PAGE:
It doesn’t take long to get to the point in the game where if you’re using anything less than Epic cards (the progression being Common->Uncommon->Rare->Epic->Legendary) then you cannot win against other players–and anything less than Rare will leave you losing to the computer as well. This isn’t any different from other apps in the genre, but is unfortunate because new Commons, Uncommons and Rares continue to become available well after there is no reason (other than their artwork) to want them. Some rarity limited brackets would help players find matches they could compete in according to the cards they actually possessed–and make a lot more sense than the current level limited brackets that have far less bearing on the actual strength of the hordes the player can field, not to mention it would provide an application for getting and developing the lower rarity cards instead of just raging about not being able to find any of the highest rarity cards.
Now, one thing that Square-Enix has continued to do well on the mobile market that I always respected them for on the consoles is write. The writing in Deadman’s Cross is far beyond anything else in the collectible genre, and pretty well positioned for mobile games in general. I really enjoy the story and the characters, and wish I could get the whole thing–unfortunately it seems unlikely Square-Enix will wrap up the major plot-line any time soon, since they still want to milk the in-app purchases for years if they can.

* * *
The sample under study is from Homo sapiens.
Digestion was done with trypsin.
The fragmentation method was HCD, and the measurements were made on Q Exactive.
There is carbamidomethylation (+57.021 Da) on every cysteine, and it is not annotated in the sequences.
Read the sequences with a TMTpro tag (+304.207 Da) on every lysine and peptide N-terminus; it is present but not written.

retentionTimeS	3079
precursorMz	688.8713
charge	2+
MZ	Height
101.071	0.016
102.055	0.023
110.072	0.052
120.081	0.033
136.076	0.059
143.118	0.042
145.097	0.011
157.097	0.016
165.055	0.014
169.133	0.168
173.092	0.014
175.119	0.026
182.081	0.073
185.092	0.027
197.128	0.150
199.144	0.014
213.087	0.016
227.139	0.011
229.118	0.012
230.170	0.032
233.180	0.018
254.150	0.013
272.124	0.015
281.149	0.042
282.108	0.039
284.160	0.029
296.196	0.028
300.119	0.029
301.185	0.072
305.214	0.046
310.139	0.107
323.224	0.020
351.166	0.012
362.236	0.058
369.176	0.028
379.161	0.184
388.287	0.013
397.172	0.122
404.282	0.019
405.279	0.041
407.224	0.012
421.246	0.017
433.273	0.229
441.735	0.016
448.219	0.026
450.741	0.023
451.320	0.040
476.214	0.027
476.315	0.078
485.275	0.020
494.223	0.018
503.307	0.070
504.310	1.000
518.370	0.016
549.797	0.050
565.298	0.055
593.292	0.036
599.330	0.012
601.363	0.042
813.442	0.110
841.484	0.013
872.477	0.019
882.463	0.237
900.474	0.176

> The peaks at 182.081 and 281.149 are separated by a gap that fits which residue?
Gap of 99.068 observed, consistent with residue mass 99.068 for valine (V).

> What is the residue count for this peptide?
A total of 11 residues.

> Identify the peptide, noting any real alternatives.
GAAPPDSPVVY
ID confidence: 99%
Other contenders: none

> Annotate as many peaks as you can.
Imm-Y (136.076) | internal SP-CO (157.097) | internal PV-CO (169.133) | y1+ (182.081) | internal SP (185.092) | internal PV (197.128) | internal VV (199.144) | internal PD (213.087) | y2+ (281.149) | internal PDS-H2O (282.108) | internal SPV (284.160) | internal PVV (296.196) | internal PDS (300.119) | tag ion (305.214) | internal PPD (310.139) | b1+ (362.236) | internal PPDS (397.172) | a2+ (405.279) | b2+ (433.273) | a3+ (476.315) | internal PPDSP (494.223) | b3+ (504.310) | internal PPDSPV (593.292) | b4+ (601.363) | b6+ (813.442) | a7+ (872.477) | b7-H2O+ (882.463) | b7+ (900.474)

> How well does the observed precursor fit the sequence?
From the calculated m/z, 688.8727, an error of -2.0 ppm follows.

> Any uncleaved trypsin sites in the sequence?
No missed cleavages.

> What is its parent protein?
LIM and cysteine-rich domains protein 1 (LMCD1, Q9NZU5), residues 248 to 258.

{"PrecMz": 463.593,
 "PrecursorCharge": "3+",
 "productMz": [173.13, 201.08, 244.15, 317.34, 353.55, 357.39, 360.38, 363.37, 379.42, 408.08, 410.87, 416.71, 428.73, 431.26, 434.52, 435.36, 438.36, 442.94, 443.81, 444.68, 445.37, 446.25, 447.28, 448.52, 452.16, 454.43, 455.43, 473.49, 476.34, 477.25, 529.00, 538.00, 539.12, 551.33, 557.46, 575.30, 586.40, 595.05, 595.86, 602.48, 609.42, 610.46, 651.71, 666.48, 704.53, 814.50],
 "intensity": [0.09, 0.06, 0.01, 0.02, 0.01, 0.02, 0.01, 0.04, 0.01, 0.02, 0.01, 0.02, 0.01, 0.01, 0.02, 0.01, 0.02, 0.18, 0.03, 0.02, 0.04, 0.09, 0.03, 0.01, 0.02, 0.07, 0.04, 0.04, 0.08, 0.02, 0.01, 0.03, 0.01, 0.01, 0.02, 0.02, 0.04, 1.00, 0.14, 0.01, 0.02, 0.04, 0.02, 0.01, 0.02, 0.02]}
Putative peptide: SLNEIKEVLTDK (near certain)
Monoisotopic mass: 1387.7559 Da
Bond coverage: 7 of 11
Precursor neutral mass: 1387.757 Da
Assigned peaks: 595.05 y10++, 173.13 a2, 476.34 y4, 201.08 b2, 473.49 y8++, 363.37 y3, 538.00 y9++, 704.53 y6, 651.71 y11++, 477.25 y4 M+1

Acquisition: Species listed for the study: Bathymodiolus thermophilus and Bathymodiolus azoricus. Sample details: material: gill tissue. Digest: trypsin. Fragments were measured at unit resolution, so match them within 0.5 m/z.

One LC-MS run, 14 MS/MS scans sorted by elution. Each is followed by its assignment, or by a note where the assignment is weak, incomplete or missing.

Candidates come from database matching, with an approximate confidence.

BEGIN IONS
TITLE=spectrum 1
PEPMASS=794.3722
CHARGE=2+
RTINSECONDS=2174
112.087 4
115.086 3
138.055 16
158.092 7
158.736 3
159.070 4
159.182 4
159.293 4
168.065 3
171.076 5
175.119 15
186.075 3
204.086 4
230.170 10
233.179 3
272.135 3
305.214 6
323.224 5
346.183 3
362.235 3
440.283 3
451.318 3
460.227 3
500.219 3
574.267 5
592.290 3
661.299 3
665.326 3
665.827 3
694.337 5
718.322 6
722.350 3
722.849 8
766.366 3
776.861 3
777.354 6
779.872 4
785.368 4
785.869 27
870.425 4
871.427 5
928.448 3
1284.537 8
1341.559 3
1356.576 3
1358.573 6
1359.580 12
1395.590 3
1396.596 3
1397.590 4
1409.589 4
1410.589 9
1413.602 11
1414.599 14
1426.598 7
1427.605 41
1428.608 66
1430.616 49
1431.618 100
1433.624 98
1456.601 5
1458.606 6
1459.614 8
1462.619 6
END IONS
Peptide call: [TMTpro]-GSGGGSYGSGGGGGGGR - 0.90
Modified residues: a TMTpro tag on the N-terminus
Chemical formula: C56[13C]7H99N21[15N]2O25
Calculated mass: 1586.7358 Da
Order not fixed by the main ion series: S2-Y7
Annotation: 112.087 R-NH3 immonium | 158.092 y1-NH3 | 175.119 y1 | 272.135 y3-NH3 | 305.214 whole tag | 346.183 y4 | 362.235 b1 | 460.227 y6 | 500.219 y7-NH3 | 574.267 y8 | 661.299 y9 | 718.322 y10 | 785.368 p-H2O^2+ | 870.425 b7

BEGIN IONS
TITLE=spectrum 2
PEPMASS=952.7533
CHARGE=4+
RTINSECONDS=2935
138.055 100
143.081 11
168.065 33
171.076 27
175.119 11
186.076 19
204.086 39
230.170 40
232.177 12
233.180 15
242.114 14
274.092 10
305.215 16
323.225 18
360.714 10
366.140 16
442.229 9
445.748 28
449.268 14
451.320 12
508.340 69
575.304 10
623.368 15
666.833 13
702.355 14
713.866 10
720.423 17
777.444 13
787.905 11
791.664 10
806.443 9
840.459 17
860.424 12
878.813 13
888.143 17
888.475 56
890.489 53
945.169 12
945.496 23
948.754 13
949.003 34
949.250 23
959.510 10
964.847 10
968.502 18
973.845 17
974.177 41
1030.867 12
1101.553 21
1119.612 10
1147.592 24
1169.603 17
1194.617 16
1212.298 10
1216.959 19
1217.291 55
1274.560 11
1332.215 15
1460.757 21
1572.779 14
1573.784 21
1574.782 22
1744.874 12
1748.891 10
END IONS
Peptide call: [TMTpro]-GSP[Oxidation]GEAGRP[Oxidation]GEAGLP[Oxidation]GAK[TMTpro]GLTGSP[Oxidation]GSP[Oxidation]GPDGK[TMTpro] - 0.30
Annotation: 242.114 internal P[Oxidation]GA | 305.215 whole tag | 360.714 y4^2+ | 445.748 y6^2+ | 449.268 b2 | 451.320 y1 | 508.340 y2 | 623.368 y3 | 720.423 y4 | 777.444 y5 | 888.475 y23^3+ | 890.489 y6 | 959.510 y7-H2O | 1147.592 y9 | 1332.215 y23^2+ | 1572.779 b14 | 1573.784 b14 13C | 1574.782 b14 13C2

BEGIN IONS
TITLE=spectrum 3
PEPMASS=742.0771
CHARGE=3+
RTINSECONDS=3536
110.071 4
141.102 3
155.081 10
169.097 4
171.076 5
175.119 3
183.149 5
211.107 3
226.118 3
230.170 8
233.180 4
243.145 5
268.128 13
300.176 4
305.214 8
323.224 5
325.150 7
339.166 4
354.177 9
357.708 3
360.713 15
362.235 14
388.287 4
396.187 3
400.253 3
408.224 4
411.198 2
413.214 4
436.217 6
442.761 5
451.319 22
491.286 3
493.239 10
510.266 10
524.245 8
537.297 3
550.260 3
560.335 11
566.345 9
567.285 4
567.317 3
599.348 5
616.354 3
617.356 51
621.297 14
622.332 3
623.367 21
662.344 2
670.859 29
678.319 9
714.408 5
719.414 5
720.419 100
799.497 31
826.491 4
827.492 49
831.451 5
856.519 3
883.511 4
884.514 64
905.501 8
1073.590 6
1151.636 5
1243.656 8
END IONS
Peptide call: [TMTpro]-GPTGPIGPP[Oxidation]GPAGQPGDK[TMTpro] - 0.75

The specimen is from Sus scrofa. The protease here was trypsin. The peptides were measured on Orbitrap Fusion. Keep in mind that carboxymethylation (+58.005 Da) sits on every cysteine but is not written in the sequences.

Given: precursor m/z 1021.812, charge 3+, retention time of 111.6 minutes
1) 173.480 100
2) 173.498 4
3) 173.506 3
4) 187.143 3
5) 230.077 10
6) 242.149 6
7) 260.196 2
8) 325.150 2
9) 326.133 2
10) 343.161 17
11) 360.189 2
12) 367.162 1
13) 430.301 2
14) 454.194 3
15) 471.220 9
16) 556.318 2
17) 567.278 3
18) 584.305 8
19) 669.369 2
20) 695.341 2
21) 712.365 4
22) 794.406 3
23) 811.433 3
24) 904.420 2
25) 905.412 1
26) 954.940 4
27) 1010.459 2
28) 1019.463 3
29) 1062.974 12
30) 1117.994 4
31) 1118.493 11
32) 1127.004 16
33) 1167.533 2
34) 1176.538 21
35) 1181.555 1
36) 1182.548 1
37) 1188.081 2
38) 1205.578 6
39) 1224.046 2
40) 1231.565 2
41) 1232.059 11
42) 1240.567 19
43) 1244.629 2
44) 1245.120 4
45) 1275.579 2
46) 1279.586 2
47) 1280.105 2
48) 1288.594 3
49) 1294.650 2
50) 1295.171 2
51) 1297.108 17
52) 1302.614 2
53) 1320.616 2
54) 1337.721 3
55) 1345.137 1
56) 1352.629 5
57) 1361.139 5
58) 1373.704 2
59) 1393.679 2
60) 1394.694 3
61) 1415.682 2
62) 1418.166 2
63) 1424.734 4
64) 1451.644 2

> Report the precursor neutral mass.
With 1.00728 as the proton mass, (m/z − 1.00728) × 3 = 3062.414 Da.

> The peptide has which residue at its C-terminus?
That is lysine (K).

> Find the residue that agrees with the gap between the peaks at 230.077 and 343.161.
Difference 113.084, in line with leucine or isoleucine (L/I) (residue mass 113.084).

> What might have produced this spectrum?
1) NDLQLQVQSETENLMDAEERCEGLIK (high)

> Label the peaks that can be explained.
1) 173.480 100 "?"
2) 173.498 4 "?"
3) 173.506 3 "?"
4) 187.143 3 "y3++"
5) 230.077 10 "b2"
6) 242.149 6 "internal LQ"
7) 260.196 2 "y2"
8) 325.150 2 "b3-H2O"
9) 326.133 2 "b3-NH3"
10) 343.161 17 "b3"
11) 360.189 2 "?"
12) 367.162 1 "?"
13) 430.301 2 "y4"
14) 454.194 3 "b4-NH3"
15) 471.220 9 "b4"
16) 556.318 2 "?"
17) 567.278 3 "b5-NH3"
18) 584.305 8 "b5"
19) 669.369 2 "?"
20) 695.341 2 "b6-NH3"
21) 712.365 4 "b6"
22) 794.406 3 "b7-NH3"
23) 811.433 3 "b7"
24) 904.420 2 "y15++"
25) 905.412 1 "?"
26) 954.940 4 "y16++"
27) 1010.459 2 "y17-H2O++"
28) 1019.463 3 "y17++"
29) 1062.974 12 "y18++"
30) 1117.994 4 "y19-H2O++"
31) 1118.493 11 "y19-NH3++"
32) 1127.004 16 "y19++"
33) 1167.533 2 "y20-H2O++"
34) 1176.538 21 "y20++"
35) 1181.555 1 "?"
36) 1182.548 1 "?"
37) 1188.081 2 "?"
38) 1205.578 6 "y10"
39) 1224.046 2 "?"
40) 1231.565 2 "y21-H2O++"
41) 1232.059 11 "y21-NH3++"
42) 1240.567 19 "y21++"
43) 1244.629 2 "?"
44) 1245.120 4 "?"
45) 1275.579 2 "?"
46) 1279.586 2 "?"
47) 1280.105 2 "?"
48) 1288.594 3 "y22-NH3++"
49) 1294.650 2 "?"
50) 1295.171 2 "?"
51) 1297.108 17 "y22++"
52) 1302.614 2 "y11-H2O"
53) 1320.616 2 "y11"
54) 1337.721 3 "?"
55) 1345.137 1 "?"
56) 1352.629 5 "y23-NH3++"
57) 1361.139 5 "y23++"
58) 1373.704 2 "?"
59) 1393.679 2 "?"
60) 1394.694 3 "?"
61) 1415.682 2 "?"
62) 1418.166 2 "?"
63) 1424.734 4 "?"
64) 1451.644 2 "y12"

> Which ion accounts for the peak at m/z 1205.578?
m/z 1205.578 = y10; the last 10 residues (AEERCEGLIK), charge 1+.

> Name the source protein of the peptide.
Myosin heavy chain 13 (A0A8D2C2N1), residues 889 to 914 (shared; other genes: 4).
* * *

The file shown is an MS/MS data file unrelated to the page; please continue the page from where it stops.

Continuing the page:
Aside from the interactions with townspeople, Guardian Cross also featured similarly strong writing–though in that case most of the townspeople were painfully badly written, which I can’t explain. Nor can I explain why every single towns-person in Guardian Cross had a stable of Guardians they wanted to pit against the player’s. Deadman’s Cross takes a much more reasonable approach of a lot of people having deadman–aka zombie–hordes, but a lot of people don’t have them too.